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  1. angliholic's Avatar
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    #1

    Smile I could have been anywhere in the world

    During our relaxing lunch, I slowly looked around the restaurant and realized I could have been anywhere in the world. There were other Western people at the table next to us, and a group of African people on the other side of the restaurant.


    I wonder if I could write "I could be anywhere in the world" instead of the line in bold? If yes, what are the differences between them? Thanks.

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    #2

    Re: I could have been anywhere in the world

    Hello Angliholic,

    When you look round the restaurant, you think to yourself "I could be anywhere in the world".

    When you report that thought to a friend, you backshift the verb: thus "I could have been anywhere in the world".

    All the best,

    MrP

    Not a professional ESL teacher.

  2. angliholic's Avatar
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    #3

    Re: I could have been anywhere in the world

    Quote Originally Posted by MrPedantic View Post
    Hello Angliholic,

    When you look round the restaurant, you think to yourself "I could be anywhere in the world".

    When you report that thought to a friend, you backshift the verb: thus "I could have been anywhere in the world".

    All the best,

    MrP
    Thanks, MrPedantic, for the clear reply.
    You're really learned.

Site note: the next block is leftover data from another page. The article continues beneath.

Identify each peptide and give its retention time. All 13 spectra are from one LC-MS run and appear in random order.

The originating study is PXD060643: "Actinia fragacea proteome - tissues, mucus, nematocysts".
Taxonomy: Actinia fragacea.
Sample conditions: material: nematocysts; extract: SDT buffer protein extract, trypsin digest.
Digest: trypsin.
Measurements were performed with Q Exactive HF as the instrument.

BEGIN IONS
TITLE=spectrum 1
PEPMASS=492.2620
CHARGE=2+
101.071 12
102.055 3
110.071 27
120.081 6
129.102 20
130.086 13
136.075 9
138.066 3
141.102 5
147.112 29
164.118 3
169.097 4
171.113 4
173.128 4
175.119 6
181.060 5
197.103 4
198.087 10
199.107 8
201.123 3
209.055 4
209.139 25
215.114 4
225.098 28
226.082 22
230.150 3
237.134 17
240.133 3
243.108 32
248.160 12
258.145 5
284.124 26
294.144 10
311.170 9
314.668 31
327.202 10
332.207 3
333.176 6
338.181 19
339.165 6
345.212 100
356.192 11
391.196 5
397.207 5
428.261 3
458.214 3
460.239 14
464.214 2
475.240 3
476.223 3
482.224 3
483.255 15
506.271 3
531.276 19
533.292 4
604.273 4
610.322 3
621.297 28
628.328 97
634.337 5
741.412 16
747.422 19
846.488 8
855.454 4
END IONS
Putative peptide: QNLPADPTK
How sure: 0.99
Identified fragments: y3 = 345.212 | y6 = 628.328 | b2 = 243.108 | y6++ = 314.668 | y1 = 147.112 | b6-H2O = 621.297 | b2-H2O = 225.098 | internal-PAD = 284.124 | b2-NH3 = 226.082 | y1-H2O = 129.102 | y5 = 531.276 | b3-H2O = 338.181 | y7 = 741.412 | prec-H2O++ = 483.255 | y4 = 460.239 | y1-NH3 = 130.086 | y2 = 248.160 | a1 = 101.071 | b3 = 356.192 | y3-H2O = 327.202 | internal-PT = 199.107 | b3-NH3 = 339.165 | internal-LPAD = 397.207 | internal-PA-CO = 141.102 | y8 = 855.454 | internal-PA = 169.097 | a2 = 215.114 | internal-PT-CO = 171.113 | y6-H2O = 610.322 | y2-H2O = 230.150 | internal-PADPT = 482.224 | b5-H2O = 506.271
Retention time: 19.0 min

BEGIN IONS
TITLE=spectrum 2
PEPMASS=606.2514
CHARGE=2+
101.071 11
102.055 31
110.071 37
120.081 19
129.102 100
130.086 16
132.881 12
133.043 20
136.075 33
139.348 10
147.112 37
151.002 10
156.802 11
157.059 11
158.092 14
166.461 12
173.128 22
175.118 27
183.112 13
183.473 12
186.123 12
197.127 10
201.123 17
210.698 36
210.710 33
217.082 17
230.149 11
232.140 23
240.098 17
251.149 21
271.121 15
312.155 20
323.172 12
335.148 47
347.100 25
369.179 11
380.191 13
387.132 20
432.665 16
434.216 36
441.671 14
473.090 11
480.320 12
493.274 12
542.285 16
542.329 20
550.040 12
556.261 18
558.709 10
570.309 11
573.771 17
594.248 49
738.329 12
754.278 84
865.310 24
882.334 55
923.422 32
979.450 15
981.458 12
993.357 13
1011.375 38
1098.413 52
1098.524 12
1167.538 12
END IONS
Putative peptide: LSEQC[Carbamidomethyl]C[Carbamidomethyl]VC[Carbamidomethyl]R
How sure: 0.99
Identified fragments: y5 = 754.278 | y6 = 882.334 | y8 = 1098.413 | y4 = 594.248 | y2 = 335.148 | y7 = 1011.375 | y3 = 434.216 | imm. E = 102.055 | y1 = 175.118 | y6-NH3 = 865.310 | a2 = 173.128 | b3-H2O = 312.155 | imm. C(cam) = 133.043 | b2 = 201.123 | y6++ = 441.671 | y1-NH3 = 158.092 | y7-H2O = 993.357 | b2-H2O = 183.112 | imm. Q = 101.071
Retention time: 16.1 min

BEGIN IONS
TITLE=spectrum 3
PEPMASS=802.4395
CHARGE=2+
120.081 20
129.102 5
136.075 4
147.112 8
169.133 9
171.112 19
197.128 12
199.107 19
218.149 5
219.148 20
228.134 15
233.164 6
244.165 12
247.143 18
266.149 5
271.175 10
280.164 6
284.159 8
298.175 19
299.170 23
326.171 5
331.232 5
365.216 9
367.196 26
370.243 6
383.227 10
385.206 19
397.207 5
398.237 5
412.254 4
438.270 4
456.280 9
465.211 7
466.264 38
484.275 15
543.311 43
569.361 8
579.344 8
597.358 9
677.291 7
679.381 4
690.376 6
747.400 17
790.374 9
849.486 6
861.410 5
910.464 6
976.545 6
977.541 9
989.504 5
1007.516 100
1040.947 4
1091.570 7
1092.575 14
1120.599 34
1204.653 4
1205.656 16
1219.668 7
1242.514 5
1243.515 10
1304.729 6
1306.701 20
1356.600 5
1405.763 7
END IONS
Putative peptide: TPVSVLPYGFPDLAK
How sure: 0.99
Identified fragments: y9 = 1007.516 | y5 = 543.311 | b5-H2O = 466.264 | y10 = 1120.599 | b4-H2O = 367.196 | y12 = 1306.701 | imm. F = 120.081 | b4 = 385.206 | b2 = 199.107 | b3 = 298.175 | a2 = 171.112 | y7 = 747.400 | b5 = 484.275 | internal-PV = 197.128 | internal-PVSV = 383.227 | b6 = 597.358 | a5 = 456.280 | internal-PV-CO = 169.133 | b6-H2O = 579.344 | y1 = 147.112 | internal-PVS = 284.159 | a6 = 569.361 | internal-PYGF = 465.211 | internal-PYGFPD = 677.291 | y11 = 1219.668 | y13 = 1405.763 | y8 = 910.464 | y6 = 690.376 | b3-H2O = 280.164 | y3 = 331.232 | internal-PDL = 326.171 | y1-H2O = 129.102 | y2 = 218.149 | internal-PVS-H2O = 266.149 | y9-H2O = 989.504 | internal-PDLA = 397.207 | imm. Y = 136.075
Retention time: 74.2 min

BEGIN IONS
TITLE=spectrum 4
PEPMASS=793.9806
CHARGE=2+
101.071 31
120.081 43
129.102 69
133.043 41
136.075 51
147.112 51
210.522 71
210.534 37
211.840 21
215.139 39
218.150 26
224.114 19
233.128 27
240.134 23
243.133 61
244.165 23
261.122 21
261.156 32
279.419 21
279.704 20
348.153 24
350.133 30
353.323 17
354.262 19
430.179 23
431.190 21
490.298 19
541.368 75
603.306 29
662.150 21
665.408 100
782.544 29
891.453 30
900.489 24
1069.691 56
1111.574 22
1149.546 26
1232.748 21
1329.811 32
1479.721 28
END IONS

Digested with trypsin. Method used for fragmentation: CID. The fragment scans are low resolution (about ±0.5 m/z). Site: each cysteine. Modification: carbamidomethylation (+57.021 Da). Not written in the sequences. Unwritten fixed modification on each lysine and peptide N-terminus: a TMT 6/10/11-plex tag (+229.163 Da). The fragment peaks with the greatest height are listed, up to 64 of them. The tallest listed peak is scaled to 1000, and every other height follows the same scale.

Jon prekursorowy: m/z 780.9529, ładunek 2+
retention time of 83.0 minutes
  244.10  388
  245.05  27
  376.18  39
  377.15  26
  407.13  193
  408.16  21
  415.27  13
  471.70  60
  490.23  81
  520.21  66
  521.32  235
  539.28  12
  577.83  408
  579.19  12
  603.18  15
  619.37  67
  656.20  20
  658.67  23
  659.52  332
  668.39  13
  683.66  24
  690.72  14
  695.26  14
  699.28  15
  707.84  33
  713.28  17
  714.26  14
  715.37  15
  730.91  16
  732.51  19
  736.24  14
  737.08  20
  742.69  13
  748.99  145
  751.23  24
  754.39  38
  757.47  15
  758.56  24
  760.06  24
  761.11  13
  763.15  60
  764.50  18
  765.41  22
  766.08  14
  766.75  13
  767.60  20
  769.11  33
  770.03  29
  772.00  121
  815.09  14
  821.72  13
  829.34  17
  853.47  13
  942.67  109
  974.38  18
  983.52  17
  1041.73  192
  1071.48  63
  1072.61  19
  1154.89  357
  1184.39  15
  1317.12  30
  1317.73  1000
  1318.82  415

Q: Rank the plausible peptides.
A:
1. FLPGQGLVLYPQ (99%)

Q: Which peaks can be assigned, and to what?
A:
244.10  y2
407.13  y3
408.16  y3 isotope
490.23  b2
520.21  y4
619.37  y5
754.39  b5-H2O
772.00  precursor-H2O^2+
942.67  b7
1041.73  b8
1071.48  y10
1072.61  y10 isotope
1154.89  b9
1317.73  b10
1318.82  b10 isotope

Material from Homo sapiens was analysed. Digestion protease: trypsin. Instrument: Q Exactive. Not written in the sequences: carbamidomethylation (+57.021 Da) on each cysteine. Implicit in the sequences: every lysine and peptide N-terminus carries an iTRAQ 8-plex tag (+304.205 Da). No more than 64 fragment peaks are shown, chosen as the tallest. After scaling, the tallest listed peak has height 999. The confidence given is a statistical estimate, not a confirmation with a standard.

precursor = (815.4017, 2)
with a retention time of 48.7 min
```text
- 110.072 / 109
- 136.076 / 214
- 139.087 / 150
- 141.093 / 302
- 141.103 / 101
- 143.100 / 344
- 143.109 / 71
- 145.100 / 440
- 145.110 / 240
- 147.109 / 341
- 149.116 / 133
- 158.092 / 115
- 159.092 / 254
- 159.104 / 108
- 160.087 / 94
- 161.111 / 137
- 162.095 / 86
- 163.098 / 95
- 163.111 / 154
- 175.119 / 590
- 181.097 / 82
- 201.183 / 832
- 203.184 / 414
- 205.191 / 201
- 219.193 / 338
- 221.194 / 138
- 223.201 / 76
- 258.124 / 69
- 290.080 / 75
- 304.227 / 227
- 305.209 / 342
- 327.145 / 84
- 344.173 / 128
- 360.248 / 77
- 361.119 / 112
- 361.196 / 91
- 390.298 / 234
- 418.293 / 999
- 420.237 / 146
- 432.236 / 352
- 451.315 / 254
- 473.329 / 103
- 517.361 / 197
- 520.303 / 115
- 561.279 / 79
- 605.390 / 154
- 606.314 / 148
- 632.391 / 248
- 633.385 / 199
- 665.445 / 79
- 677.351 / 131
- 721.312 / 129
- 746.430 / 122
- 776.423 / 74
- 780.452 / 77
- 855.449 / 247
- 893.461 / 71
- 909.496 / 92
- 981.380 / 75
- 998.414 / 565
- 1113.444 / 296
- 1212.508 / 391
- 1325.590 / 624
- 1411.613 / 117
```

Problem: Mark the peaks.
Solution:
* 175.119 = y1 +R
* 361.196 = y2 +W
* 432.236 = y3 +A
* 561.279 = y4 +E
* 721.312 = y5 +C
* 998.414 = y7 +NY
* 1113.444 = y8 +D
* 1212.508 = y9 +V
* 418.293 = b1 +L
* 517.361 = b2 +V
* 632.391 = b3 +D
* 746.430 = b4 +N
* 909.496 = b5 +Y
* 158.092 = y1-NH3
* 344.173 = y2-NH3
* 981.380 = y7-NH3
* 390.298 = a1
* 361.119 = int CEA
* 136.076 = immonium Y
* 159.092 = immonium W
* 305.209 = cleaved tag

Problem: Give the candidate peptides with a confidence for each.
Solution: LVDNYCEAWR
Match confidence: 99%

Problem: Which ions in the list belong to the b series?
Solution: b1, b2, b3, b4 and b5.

By the way, does "backshift the verb" indicate "shift/switch the tense of the verb back?"

  3. #4

    Re: I could have been anywhere in the world

    Quote Originally Posted by angliholic View Post
    Thanks, MrPedantic, for the clear reply.
    You're really learned.
    By the way, does "backshift the verb" indicate "shift/switch the tense of the verb back?"

    Yes, he certainly is learned
    I would add that in your example (with no reported speech elements etc...) although "could have been..." is absolutely perfect in every way, it is possible one might hear/say/write/read simply "could be..." with no ambiguity.

    Fiona

  4. angliholic's Avatar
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    #5

    Re: I could have been anywhere in the world

    Quote Originally Posted by fiona bramble View Post
    Yes, he certainly is learned
    I would add that in your example (with no reported speech elements etc...) although "could have been..." is absolutely perfect in every way, it is possible one might hear/say/write/read simply "could be..." with no ambiguity.

    Fiona
    Thanks, fiona, for joining us.
    For the sake of clarification, if we use "could be" in the base sentence, are there any subtle nuances between it and the original version?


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    #6

    Re: I could have been anywhere in the world

    Quote Originally Posted by angliholic View Post
    During our relaxing lunch, I slowly looked around the restaurant and realized I could have been anywhere in the world. There were other Western people at the table next to us, and a group of African people on the other side of the restaurant.


    I wonder if I could write "I could be anywhere in the world" instead of the line in bold? If yes, what are the differences between them? Thanks.
    Isn't he just! I actually look forward to clicking on Mr P's responses.

    No, A, the meanings are identical. I would say though, that if someone were relating that event to a friend and chose to stick with 'could be', they might add something that indicates a direct quote,

    "I slowly looked around the restaurant and realized "Hey, I could be anywhere in the world."

  5. #7

    Re: I could have been anywhere in the world

    [quote=angliholic;219514]Thanks, fiona, for joining us.
    For the sake of clarification, if we use "could be" in the base sentence, are there any subtle nuances between it and the original version?[/quote]